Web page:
UBC Theses and Dissertations
A mechanical and biological evaluation of calcium polyphosphate as a structural bone scaffold in revision total hip replacement Siggers, Kevin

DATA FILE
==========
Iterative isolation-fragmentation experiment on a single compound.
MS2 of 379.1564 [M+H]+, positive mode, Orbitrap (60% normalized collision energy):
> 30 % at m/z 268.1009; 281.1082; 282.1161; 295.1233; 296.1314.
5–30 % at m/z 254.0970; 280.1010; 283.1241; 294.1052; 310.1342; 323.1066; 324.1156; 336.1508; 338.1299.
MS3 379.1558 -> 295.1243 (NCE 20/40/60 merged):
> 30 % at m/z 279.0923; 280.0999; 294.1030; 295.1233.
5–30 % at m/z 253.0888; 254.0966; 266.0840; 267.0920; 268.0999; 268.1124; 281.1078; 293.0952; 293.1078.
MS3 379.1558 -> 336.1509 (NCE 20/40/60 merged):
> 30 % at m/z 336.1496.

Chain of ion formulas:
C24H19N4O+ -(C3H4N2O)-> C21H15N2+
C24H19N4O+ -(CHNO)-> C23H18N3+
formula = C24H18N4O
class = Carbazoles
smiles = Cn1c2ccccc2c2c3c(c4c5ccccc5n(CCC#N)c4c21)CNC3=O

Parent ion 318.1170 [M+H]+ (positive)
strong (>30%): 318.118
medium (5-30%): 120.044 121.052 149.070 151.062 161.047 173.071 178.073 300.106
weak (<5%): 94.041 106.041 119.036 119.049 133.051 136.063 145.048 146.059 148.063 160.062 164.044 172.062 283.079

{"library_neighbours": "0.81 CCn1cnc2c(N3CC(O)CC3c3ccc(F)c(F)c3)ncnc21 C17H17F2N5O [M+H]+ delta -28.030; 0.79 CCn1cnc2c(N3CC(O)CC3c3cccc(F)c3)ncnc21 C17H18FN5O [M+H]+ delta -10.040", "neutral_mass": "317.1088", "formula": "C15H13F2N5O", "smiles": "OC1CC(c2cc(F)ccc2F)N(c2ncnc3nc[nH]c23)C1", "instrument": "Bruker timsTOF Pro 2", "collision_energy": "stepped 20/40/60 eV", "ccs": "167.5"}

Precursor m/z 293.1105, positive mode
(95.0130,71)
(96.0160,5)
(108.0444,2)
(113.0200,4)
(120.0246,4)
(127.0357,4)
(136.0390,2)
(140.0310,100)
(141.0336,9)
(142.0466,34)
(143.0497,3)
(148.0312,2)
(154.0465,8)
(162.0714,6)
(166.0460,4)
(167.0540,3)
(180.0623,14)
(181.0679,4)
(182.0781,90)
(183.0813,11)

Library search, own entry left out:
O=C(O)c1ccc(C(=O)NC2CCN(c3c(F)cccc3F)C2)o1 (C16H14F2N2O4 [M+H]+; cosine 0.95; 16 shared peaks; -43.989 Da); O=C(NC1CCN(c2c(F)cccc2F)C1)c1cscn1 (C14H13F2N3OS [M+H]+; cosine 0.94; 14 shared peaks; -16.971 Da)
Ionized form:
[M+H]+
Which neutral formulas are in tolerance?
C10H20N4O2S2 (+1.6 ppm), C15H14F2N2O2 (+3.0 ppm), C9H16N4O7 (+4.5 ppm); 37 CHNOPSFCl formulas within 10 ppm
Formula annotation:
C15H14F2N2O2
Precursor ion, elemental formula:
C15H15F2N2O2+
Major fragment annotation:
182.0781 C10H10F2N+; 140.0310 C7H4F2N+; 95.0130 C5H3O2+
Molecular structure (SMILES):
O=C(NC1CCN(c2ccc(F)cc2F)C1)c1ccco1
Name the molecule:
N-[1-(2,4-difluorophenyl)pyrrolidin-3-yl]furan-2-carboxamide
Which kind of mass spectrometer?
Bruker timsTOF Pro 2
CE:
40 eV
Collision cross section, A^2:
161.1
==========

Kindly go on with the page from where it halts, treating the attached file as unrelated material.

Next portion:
Revision total hip replacement (THR) commonly uses the addition of morsellized cancellous bone (MCB) for filling bone defects and to encourage new bone growth, however problems associated with allograft include limited availability, disease transmission and implant migration. The use of synthetic scaffolds as a substitute material is attractive due to its availability and ease of sterilization, however due to the high loads associated with the hip and the need to promote bone growth the number of suitable materials is limited. The novel ceramic calcium polyphosphate (CPP) has been shown to have good mechanical and biological properties and may be a suitable scaffold material for revision THR. In the first part of this study particulate CPP is tested in compression and shear and its mechanical properties are compared to that of the gold standard graft of MCB. In addition, compression and shear tests are carried out on a number of spherical particles of varying size and material in order to determine a relationship between the particle and graft bed properties. The results show that CPP has similar mechanical properties to that of MCB in both compression and shear, making it a suitable substitute graft material. Furthermore a relationship between the particle modulus and graft bed modulus show minimal gain in bed stiffness with increased particle stiffness. The second aspect of the study is to determine the effect of substrate material on MSC expansion and differentiation. CPP, allogeneic bone and hydroxyapatite/tricalcium phosphate (HA/TCP) are seeded with marrow stromal cells (MSCs) and cultured in expansion conditions. At 0, 3, 7, 14 and 21 days cell numbers and gene expressions are evaluated. After an initial drop in cell numbers, CPP and bone supported an increase in proliferation activity and show no up-regulation of the mature bone markers on CPP and Bone, which suggests that these substrates support MSC expansion rather than differentiation. In contrast, MSC number on HA/TCP decreased with time and it showed a down regulation of early osteogenic markers. This along with a substantial increase in mature markers indicate that HA/TCP favours MSC differentiation and maturation along the osteogenic lineage.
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